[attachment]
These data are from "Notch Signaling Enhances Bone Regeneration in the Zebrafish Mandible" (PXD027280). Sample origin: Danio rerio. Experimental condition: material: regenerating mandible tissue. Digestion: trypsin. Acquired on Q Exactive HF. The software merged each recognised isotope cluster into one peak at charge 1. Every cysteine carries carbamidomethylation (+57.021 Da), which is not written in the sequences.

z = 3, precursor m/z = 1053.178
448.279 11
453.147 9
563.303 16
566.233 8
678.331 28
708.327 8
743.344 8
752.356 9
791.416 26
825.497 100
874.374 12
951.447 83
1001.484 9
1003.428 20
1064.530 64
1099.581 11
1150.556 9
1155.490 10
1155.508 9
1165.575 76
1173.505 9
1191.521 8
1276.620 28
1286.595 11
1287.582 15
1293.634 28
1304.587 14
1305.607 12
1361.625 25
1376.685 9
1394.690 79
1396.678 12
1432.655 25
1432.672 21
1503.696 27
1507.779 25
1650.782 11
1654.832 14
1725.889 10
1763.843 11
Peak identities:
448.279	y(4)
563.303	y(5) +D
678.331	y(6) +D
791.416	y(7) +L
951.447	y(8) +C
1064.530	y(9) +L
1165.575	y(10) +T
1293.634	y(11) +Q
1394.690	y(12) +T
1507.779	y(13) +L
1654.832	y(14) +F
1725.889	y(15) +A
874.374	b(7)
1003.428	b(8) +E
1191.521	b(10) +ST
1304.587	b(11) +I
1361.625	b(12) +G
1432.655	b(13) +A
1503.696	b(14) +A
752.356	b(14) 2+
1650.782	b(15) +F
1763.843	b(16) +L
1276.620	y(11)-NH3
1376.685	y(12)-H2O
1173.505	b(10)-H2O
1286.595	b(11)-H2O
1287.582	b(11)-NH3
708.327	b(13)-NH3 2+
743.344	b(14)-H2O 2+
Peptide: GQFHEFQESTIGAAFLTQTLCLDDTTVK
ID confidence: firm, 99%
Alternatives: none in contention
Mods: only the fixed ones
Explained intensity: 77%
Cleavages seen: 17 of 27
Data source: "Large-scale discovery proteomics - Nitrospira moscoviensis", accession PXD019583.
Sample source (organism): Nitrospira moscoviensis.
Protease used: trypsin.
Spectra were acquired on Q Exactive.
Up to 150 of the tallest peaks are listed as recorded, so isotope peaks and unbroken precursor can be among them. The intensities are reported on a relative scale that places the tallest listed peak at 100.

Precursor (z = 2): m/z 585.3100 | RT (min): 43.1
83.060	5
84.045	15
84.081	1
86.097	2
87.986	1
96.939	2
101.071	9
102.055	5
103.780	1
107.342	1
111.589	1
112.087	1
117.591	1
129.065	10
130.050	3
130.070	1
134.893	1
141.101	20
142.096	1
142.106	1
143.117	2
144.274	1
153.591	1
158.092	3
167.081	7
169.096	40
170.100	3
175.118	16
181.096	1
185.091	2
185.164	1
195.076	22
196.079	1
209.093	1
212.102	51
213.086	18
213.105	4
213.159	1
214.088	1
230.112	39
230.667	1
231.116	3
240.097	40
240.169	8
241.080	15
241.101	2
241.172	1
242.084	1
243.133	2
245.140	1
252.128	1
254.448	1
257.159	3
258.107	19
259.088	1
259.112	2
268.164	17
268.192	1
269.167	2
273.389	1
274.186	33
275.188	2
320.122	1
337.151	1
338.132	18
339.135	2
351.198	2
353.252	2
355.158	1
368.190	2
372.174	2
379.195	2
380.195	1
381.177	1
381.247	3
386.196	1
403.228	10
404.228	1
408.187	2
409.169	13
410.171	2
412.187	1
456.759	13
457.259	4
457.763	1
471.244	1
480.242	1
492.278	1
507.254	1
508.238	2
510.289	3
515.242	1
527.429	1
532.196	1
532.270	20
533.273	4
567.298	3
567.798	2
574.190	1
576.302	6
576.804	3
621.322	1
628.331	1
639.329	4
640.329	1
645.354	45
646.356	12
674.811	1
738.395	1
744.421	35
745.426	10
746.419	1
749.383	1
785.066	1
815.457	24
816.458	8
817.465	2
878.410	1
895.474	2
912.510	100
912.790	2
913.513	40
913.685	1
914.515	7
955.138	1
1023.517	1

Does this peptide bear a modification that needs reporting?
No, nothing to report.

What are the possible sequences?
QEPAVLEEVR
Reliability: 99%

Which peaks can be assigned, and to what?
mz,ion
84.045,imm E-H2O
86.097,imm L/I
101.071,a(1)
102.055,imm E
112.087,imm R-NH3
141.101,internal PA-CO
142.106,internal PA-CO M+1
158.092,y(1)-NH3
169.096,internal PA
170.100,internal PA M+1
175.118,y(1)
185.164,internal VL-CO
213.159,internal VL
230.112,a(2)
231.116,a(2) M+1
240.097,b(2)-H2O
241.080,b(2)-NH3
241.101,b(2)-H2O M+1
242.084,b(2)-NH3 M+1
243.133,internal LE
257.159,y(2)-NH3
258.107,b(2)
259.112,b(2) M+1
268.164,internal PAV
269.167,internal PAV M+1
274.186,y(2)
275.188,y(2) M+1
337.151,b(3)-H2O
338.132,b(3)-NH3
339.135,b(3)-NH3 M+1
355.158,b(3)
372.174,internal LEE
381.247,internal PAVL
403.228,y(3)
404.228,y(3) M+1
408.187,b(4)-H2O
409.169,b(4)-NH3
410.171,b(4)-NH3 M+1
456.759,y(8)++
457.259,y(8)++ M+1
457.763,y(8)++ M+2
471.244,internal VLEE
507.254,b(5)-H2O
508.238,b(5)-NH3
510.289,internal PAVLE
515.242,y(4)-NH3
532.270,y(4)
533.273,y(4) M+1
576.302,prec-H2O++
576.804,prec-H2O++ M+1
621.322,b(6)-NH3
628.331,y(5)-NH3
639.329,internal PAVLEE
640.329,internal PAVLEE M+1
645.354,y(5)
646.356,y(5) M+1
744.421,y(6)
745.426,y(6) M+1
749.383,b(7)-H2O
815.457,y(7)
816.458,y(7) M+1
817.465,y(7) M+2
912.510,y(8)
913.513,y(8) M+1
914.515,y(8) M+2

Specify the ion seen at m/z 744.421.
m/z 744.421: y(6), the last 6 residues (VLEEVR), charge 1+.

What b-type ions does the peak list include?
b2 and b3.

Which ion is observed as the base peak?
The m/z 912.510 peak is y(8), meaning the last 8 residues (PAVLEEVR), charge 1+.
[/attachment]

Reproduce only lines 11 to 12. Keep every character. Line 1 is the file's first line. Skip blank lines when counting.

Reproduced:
791.416 26
825.497 100